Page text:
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Born in 1961 in West Wollega region of western Ethiopia, Bekele Gerba went to elementary school in Boji Dirmaji and completed his high school in Gimbi senior secondary school. Bekele was graduated with BA degree in foreign language and literature from the Addis Abeba University (AAU) and taught in Dembi Dolo and Nejo high schools in western Ethiopia, among others. He finished his post graduate studies in 2001 in teaching English as a foreign language at the AAU and went to Adama Teachers’ College, 98kms south of Addis Abeba, where he taught English and Afaan Oromo. Suspected of allegedly supporting students’ riot that took place a year before, Bekele was dismissed in 2005 by the college. He then came to Addis Abeba where he taught in two private universities for two years until he was employed in 2007 as a full time lecturer by the AUU where he continued teaching English. Bekele’s political career began in 2009 when he joined the opposition party, Oromo Federalist Democratic Movement (OFDM), as a member of the executive committee and head of the public relations department. Bekele participated and lost in the 2010 parliamentary elections in which the ruling EPRDF claimed more than 99% of the seats in parliament. A father of four, Bekele was arrested in 2011 and sentenced to eight years in prison suspected of allegedly belonging to the banned Oromo Liberation Front (OLF). Upon appeal to the Supreme Court, his sentencing was reduced to three years and seven months with a right to parole. After the merger in 2012 of OFDM and Oromo Peoples’ Congress (OPC) that became known as the Oromo Federalist Congress (OFC) Bekele was appointed as First Deputy Chairman while he was still serving his sentence. Although he was paroled and was eligible to be free in 2014 Bekele was released in the first week of April 2015 only after he finished his sentencing. A few days after his release Bekele agreed to sit down for his first extensive interview with our Editor-in-Chief Tsedale Lemma. Excerpts:  

Ed’s Note: In the first part of this series of reflections on elections in Ethiopia, Tsegaye R. Ararsa of the University of Melbourne Law School described the current politico-legal context in which Ethiopia’s election 2015 takes place. The goal was to explore the ‘mood’ so that we can say there is a generally ‘democratic ambience’ within the context of which we expect a free and fair election. In this second part, Tsegaye describes the historical context in order for us to get the feel and flavor of the general sense of disenchantment with the state form and its constitutional incapability to turn up a democratic electoral process.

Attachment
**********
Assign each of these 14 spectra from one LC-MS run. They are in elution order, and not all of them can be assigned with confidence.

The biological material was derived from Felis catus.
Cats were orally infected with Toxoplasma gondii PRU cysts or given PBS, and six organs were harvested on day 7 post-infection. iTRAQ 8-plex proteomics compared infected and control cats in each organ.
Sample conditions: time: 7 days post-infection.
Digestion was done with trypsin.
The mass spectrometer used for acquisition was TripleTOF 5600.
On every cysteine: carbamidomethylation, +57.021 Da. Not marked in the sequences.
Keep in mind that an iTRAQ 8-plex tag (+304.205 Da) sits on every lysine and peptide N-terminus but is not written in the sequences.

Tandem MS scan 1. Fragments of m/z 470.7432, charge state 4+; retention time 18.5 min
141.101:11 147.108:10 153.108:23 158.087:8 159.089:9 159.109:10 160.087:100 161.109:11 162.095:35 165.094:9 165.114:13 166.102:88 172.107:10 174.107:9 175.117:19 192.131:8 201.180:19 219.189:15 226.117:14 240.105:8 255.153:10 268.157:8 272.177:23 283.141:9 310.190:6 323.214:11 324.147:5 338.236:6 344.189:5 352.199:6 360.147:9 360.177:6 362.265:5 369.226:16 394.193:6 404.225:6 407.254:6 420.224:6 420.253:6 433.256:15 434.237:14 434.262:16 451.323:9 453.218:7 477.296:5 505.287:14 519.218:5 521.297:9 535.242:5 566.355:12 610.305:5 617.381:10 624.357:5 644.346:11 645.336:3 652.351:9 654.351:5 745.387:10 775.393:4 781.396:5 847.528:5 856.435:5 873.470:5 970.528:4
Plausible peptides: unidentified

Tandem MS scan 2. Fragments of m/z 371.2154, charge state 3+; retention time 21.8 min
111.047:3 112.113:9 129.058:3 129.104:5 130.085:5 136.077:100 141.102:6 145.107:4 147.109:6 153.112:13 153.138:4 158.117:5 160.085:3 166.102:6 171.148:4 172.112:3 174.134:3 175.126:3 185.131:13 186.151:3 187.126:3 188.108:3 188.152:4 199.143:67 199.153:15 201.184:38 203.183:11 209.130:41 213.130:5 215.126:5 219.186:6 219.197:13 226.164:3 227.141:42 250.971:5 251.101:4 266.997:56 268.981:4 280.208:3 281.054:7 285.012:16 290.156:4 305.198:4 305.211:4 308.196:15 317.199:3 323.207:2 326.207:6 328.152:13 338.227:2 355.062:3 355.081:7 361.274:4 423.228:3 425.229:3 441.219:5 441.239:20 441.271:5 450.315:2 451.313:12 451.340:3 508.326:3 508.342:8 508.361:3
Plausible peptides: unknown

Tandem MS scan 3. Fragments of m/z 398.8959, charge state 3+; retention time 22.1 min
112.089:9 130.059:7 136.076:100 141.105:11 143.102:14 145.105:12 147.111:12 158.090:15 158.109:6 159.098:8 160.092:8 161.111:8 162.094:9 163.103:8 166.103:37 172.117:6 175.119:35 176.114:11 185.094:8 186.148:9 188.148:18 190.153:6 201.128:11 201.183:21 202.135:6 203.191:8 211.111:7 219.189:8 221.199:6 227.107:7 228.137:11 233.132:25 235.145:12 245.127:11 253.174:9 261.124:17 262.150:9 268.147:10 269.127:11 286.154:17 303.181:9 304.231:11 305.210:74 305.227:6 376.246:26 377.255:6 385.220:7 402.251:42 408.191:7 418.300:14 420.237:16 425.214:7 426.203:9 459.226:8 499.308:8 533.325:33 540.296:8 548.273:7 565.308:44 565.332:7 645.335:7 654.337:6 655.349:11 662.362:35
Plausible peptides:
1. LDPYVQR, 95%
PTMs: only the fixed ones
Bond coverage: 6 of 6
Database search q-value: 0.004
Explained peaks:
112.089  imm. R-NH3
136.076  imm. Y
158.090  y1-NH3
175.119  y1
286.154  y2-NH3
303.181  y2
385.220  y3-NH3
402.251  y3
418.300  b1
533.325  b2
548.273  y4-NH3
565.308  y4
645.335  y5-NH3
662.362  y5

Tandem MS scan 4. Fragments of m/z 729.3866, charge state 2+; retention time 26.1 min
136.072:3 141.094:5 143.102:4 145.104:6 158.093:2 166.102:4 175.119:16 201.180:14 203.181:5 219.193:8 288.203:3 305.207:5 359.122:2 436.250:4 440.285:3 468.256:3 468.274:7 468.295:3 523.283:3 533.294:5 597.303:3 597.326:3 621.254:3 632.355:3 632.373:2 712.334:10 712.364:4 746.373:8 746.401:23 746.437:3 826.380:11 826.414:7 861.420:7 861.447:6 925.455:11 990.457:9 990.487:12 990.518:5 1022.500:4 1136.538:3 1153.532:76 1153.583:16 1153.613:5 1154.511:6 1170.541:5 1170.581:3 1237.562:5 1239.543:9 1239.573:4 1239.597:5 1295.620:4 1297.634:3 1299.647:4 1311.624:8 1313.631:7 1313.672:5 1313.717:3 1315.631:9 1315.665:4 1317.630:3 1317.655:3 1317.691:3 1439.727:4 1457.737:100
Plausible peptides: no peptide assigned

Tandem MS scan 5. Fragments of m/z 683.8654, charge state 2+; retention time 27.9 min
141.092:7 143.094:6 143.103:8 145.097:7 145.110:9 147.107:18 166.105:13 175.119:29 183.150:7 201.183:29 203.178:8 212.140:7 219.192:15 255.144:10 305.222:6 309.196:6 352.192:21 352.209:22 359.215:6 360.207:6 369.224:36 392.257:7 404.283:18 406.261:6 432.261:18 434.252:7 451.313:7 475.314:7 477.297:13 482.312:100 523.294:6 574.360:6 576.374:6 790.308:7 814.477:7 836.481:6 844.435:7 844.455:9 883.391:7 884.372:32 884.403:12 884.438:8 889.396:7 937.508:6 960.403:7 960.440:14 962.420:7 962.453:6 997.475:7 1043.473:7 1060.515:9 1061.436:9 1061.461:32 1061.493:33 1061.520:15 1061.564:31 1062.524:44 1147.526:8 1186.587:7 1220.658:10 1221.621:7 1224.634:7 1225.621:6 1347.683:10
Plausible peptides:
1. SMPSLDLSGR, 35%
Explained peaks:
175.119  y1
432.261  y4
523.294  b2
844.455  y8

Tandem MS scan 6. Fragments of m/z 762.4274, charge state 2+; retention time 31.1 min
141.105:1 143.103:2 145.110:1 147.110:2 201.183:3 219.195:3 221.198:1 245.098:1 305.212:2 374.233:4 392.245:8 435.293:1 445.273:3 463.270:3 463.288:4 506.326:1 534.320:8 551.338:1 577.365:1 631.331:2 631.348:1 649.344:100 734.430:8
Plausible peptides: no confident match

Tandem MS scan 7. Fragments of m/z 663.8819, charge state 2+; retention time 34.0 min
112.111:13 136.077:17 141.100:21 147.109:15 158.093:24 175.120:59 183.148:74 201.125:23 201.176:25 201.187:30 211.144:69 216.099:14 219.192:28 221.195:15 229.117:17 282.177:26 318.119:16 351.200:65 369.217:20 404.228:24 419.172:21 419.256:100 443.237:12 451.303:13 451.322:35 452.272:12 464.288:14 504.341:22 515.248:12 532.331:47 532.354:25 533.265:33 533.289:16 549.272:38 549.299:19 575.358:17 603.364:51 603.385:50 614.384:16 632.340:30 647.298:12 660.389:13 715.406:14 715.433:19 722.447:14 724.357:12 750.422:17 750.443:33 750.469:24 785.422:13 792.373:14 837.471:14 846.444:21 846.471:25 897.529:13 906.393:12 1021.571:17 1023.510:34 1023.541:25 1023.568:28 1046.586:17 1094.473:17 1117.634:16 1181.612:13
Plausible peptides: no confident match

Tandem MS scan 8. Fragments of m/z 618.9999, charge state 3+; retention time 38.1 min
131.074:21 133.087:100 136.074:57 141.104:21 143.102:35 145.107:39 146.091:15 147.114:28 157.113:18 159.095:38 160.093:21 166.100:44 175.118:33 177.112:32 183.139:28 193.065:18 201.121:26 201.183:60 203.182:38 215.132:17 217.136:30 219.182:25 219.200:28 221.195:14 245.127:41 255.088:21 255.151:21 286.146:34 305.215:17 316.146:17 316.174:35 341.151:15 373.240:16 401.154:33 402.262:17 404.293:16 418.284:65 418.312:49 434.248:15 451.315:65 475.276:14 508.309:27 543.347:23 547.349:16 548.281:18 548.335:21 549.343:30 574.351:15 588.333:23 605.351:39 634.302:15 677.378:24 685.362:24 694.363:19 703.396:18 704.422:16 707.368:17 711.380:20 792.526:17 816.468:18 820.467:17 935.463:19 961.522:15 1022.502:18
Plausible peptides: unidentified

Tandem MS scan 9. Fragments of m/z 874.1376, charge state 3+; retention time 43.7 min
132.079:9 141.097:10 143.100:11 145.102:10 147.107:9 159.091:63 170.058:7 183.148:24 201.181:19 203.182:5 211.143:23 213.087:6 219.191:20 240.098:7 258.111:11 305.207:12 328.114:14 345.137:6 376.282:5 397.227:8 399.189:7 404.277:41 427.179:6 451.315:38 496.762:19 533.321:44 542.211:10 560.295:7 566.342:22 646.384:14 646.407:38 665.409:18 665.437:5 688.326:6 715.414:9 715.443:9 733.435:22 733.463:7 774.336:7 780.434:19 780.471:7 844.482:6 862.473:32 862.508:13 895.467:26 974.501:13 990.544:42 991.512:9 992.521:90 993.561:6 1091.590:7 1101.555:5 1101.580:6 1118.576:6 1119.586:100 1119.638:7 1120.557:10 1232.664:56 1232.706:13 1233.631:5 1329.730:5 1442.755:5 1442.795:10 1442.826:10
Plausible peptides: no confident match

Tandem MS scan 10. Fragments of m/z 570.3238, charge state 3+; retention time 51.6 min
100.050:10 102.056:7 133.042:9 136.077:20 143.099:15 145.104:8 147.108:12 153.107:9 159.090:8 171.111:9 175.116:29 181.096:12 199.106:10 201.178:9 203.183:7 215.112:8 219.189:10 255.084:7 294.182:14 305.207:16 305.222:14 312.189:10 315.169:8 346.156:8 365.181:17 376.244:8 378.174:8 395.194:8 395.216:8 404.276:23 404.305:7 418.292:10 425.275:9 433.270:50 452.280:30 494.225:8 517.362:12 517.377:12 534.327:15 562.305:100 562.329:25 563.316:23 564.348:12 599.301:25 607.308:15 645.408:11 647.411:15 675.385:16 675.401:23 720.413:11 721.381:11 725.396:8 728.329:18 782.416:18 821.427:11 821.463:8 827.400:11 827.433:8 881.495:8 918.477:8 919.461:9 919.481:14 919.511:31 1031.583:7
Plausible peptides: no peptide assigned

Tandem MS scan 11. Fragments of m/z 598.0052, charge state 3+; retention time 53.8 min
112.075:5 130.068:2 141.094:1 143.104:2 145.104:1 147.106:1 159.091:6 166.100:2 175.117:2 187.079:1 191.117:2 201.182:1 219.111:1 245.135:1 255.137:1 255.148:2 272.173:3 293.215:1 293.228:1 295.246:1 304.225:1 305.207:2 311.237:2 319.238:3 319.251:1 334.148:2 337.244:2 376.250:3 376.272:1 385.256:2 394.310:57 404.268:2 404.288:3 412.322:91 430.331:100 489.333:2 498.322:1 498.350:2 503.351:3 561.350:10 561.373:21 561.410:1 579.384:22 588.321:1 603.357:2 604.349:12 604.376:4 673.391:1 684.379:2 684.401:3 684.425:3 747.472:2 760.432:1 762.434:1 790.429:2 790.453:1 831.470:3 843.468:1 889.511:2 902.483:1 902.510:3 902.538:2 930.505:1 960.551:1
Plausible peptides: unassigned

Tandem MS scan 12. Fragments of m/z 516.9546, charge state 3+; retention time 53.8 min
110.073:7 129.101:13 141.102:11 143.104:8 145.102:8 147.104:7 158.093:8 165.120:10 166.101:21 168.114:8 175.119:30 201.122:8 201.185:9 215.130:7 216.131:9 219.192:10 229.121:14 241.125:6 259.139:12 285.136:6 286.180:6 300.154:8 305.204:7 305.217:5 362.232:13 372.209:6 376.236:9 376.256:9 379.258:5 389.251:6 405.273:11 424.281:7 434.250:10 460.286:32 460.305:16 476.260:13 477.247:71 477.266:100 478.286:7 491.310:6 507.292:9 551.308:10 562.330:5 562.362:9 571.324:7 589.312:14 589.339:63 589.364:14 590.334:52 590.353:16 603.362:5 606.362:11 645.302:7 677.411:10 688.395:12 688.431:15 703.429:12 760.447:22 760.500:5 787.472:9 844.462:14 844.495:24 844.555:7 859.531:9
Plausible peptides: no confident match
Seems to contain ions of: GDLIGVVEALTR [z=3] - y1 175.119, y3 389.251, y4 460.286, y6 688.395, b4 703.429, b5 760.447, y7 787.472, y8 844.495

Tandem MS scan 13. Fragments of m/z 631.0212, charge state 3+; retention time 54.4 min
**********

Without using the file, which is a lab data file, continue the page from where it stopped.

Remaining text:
Problematic state form: A body politic with inaugural violence, held together by violence


*Tsegaye R Ararssa


If the immediate civic-political space is dwindling because of the saturation of this space by the obtrusive legal structure that (re)occupied it, the bigger ‘stage’ in which all this happens – the Ethiopian state system – is nowhere close to engendering a ‘political ecology’ that can deliver a festive electoral moment, a constitutional moment for the transformation and redemption of the state by overcoming the deficits thereof.

Tsegaye R Ararssa*


Part I
1 . Introduction
Election fever is gaining momentum in Ethiopia. It is ‘Election 2015’, the 5th general election since Ethiopia’s formal adoption of the more (or less) liberal constitution of 1995 that ended the hesitant ‘transition’ from the Derg’s military rule to a western-style representative democracy[1]. The projected aim of the transition was to liberalize and pluralize the politics, to reform and resuscitate the economy, to restructure the state (through democratization and decentralization), and to transform the hitherto tenuous state-society relations. Through the constitution, the regime provided itself the legal edifice on which to ensure that transitional project is attained and a liberal democracy (expressed through representative and participatory institutions) is formally instituted. In a gesture of transforming the state, the constitution recognized national diversity, legalized collective rights such as the right to self-determination[2], and institutionalized federal non-centralization. Having ostensibly demilitarized politics [3], electoral contestation became the formal mode of contending for political power. The election fever that is steadily gripping the nation now is the symptom of that contention.